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Kenya’s Democracy at a Crossroads: Daily Brief

Plus: One year of Sessions-style justice in US; Human rights defenders at risk in Mauritania; ISIS landmines kill & injure people in Raqqa, Syria; White House #MeToo scandal; Remembering Pakistan's Asma Jahangir; Liberia should make justice a priority; and the rise of anti-Semitic crimes in Germany


  1. Alarm bells are ringing for Kenya, according to eleven ambassadors to the country who published an op-ed on Sunday. Organizations such as Human Rights Watch have been concerned about the authoritarian direction of Kenya’s government since President Uhuru Kenyatta took power in 2013. But the situation has taken an alarming turn in the past weeks.
  2. "The day then-President-elect Trump announced that he would nominate Jeff Sessions to be attorney general, I cried." Read this comment by Jasmine Tyler, HRW's United States program advocacy director, on one year of Sessions-style justice.
  3. Human rights defenders in Mauritania face repression when they raise the country’s most sensitive social issues, according to a report that HRW released today. The issues include ethnic and caste discrimination, slavery, and the need for accountability for a campaign of atrocities against certain groups three decades ago.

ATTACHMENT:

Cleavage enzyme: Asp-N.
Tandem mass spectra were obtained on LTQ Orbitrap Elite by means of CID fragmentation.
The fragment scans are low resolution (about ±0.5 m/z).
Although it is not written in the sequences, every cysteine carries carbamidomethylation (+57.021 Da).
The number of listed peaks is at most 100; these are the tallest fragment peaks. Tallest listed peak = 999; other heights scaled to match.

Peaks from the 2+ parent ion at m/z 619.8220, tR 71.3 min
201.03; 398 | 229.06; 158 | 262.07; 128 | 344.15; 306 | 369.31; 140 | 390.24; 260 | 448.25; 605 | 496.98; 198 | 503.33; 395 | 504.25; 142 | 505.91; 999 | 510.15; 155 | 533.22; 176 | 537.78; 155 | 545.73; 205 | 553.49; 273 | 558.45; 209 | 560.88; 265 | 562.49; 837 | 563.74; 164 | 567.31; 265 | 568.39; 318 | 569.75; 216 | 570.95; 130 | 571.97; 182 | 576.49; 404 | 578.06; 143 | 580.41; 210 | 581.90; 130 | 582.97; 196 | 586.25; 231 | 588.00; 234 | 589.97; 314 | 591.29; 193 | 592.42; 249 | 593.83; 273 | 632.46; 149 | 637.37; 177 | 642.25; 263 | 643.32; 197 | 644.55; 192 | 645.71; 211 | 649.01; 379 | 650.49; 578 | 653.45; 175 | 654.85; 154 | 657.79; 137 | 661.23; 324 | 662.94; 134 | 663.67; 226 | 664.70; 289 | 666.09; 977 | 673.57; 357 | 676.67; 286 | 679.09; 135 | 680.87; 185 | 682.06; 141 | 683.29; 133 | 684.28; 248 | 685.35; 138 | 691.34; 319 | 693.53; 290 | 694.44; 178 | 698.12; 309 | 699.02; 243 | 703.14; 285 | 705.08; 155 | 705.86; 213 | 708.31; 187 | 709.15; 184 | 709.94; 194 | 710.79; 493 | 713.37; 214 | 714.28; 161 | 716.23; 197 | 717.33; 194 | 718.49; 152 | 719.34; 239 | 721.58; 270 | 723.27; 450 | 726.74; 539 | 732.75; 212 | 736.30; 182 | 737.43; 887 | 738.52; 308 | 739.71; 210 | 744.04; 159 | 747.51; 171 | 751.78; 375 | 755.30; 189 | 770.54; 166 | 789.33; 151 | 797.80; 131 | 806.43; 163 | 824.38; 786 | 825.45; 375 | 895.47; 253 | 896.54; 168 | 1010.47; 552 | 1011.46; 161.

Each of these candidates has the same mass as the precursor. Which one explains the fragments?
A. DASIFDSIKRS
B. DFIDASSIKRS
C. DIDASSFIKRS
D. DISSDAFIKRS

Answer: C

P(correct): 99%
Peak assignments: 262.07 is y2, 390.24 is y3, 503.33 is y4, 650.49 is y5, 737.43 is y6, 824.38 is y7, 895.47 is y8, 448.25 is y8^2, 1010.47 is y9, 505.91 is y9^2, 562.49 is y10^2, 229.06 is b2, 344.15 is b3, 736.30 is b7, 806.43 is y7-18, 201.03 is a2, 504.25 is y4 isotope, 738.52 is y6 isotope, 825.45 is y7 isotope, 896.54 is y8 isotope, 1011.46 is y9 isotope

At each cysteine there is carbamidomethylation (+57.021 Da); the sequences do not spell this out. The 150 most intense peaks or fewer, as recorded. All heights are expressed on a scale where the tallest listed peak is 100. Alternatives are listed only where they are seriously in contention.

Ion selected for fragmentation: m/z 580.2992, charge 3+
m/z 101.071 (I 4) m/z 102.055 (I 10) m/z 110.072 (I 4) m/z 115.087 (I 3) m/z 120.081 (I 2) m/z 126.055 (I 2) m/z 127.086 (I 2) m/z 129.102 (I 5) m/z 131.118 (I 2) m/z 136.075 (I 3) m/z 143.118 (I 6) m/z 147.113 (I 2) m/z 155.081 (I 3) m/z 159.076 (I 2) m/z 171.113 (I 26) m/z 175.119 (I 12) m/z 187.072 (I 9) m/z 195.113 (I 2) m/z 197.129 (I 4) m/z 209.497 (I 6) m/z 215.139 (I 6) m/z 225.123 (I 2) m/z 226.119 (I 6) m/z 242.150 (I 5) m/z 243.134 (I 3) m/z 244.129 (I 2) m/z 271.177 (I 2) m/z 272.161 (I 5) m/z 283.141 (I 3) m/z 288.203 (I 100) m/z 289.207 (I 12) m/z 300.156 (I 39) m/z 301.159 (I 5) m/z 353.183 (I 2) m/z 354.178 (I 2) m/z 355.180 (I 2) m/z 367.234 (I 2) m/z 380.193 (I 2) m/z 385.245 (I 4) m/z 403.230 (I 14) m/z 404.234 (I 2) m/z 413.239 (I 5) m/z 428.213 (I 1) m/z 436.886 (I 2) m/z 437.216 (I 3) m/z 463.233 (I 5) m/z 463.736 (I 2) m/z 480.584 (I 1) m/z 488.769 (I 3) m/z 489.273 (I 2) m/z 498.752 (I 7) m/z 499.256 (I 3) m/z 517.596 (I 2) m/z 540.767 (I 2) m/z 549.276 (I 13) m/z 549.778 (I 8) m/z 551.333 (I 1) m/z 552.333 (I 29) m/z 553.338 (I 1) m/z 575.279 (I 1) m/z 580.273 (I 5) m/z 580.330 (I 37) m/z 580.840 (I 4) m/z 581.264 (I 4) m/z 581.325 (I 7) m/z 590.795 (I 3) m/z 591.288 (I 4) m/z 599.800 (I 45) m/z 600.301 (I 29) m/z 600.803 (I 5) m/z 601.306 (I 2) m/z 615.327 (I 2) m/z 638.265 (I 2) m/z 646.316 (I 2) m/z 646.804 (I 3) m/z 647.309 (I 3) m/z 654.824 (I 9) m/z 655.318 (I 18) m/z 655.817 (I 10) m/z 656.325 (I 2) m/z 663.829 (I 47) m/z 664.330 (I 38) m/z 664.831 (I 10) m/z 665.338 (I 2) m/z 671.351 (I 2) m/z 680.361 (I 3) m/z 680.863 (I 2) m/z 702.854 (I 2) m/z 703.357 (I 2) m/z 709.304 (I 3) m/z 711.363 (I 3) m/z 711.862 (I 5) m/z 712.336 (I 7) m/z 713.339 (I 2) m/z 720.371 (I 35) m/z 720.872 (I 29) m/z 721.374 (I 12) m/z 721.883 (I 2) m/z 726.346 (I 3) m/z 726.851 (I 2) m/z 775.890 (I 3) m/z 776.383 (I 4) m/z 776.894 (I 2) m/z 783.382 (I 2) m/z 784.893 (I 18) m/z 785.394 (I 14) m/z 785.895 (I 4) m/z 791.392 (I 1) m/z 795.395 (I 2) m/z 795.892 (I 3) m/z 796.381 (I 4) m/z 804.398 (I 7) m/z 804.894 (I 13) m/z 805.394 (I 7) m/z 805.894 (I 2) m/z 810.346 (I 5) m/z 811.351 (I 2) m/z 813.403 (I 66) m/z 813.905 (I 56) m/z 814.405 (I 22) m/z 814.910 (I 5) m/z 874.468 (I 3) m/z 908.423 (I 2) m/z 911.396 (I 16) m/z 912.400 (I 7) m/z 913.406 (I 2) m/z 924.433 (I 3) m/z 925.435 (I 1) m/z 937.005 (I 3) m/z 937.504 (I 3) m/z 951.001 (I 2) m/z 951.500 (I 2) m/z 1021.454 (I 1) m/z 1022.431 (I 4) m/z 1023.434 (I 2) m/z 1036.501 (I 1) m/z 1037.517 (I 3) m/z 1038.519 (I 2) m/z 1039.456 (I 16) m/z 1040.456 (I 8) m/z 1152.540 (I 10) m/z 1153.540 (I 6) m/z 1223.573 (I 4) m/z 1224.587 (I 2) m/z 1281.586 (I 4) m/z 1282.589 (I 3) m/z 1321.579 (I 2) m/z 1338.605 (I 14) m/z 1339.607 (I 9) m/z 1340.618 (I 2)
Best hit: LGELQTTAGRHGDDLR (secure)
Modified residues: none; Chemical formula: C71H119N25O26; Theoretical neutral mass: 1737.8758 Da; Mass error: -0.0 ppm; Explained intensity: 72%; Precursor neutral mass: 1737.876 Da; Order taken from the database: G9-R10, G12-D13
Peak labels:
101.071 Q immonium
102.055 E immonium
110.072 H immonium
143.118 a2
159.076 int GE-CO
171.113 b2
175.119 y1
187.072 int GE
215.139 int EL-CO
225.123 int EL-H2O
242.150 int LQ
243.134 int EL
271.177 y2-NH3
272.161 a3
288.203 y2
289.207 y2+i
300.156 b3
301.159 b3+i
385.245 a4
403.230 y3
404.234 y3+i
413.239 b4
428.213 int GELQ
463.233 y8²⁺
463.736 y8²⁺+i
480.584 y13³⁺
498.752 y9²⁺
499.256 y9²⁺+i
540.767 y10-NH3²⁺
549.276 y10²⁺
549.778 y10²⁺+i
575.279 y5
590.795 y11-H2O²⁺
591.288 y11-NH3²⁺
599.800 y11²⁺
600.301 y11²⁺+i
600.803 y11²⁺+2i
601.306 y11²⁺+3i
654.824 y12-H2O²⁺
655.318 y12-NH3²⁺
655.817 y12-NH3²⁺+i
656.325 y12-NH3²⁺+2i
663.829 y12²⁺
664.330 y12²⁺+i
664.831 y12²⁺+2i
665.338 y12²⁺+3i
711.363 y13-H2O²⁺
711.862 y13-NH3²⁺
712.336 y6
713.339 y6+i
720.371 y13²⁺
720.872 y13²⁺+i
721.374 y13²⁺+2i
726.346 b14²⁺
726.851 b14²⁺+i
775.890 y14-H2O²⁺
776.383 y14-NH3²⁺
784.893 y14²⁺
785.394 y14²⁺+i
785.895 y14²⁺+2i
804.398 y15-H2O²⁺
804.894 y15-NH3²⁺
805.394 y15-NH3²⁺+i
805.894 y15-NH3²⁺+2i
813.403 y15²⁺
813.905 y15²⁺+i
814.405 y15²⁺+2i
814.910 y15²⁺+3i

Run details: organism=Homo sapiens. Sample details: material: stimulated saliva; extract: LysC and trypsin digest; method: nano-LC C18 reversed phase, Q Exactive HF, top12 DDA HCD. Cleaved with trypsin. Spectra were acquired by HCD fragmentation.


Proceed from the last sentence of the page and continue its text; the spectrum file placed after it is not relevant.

4. Homemade landmines have killed and injured hundreds of Syrian civilians, including more than 150 children, in Raqqa since the Islamic State (also known as ISIS) lost control of the city last year.
  5. The latest White House scandal – revolving around the administration’s decision to hire a top aide credibly accused of domestic violence – seems especially worrying in light of the administration’s larger record on women’s rights issues.
  6. Asma Jahangir, a leading human rights lawyer in Pakistan, passed away on Sunday in her birthplace Lahore. Jahangir dedicated her life to the human rights work and the development of a democratic country. She co-founded and chaired the Human Rights Commission of Pakistan.
  7. Liberia’s new government should take prompt steps to pave the way for fair investigation and prosecution of crimes committed during its brutal civil wars, HRW says in a letter to Liberia's new President George Weah.
  8. Germany averaged four anti-Semitic crimes per day in 2017. A report by German newspaper Tagesspiegel states that most of the crimes were carried out by right-wing extremists.